By The Associated Press
It can be extremely frustrating to tenants when the landlord has taken their sweet time to make a simple repair to the outlet in the kitchen that won’t work, or replace that dishwasher that died several months ago. Minor home repairs are not uncommon in almost any kind of place you live in and the benefit of being the tenant is that most of the time it is the landlord’s responsibility to maintain and perform these repairs. As the tenant, you may be agitated, but you should really think it through before you just take it upon yourself to make the repair.
In most states, the Landlord/Tenant Law outlines what kinds of repairs a tenant can make. It depends on how long you’ve lived in the property, how many times you’ve pestered your landlord about making the repair, etc. A lot of times, you can request that the landlord pays for the repair, but depending how the law is written, they may not have to. Most of the time, even if the landlord does pay for the repair, the law states that it cannot be deducted from your monthly rent payment. You will want to be cognizant of what the law states before you go ahead with the repair. The law varies from state to state, so be sure to Google yours before proceeding.
Now maybe as the landlord you are feeling indifferent to whether or not the tenant does a repair to your investment. This is more than okay considering it’s your property and you can do whatever it is that you want with it.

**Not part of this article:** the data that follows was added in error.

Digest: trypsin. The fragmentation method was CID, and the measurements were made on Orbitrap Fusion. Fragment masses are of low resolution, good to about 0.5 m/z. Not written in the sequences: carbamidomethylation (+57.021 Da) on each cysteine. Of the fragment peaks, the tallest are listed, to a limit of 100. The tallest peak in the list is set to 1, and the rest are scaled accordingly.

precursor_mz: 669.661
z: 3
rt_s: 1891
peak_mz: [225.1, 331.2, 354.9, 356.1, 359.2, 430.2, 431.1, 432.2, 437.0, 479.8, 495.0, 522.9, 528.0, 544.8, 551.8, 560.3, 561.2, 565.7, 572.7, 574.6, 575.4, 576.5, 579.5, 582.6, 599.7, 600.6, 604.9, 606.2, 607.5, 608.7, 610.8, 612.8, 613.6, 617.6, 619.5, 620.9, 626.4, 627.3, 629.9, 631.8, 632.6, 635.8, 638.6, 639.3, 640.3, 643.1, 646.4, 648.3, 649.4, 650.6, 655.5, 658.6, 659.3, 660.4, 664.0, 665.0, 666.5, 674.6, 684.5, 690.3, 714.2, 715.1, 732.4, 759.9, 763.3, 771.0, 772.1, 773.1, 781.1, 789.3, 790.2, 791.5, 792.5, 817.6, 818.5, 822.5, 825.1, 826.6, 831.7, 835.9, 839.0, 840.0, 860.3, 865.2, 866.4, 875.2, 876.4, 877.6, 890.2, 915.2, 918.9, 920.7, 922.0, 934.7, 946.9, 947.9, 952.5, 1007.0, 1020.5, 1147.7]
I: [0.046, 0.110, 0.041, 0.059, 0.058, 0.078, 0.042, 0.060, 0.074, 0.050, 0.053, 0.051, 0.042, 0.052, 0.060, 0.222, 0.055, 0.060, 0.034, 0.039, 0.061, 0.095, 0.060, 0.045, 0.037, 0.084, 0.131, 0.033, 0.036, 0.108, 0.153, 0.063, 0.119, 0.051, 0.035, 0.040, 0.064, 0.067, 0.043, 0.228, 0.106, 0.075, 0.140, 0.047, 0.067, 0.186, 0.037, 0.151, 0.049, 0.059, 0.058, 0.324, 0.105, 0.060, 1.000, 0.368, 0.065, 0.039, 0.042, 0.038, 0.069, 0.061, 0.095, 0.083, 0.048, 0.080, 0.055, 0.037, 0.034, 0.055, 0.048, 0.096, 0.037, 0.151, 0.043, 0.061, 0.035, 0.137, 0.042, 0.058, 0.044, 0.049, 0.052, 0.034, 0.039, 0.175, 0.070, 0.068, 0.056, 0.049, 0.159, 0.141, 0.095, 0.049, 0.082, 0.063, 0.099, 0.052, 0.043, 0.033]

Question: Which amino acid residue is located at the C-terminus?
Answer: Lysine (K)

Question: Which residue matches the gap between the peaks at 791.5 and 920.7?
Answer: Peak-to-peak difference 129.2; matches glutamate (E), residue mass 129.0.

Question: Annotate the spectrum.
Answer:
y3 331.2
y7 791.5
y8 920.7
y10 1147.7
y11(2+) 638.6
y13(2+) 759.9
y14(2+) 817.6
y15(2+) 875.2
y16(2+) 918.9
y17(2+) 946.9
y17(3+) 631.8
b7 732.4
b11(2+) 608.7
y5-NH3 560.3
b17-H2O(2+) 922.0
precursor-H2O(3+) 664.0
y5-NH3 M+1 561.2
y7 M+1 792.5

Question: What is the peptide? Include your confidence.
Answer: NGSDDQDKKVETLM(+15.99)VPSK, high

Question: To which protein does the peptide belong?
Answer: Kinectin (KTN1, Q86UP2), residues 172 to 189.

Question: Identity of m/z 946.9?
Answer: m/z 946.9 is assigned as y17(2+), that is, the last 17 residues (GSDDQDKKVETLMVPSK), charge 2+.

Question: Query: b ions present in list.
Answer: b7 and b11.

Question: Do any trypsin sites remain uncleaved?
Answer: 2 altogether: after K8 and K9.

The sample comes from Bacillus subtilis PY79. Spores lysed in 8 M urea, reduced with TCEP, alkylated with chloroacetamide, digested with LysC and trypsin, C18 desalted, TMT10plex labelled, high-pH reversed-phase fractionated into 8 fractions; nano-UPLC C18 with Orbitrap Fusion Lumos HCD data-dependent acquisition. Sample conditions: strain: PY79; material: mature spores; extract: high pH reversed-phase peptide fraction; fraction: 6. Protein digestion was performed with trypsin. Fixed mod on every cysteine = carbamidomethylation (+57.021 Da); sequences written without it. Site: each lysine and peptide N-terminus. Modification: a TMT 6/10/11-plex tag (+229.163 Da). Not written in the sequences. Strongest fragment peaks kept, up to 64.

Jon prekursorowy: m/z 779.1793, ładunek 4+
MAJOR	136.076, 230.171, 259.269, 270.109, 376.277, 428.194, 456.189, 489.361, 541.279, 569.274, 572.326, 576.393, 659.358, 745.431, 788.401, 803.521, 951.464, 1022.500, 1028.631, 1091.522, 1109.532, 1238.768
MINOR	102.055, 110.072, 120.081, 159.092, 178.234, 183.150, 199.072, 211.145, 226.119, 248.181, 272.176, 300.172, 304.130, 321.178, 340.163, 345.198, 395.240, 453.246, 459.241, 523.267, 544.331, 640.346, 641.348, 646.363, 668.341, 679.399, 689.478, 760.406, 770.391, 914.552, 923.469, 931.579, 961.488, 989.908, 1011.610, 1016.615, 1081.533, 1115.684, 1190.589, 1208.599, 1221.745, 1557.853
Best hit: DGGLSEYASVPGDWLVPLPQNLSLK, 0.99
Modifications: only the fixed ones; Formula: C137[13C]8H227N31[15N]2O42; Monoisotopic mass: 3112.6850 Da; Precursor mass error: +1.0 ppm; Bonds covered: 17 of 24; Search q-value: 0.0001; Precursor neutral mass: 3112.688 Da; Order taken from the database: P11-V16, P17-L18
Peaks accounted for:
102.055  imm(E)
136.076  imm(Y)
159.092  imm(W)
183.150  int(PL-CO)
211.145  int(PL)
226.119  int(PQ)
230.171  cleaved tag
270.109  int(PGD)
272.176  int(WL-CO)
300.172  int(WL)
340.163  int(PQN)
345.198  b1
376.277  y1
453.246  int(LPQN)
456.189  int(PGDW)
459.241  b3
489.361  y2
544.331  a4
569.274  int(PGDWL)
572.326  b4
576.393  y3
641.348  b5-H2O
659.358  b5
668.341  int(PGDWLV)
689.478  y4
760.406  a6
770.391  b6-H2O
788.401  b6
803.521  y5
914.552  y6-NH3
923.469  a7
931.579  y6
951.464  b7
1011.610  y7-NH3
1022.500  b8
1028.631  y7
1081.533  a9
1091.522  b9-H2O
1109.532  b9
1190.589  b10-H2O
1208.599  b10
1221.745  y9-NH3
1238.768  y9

However, there are a few items you should consider before giving the green light to your tenant to make the repair, improvement or enhancement to the property.
Prepare yourself for DIY-type work. Don’t expect complete professional craftsmanship, unless this is your tenant’s actual day job.
Consider the items that your tenant would like repaired and ask yourself the question “will this require a permit?” Many laws require that you file a permit (or pull a permit) with the city for any repairs or moderations made to electrical, gas, and your HVAC. This often includes a replacement of a hot water tank. If you have to pull a permit, chances are you have to use a licensed professional to perform the work.
Once you’ve agreed on what kind of work is to be performed, get it in writing. Write up an addendum agreement to your lease or some sort of affidavit that states the scope of the work to be performed, who will pay for it and what kind of time frames the work will be done in.
Whether or not you pay for it, as the landlord, the last thing you need to discuss with your tenant and put in writing is whether or not the repairs/modifications or enhancements made will remain with the home when the tenant vacates.
Remember, communication is key. If you feel like you are in a competitive game of tug o’ war in getting the repairs issues addressed, then be sure to document everything in writing. Be courteous and patient with one another and it won’t be such a war after all.
Jessica Hickok is a REALTOR® Broker and Property Manager/Landlord with Dizmang Properties, Inc. (www.getpaul.com) in Springfield, Missouri. She can also be found on Twitter as @SugarCube.
Note: The views and opinions expressed in this article are those of the author and do not necessarily reflect the opinion or position of Zillow.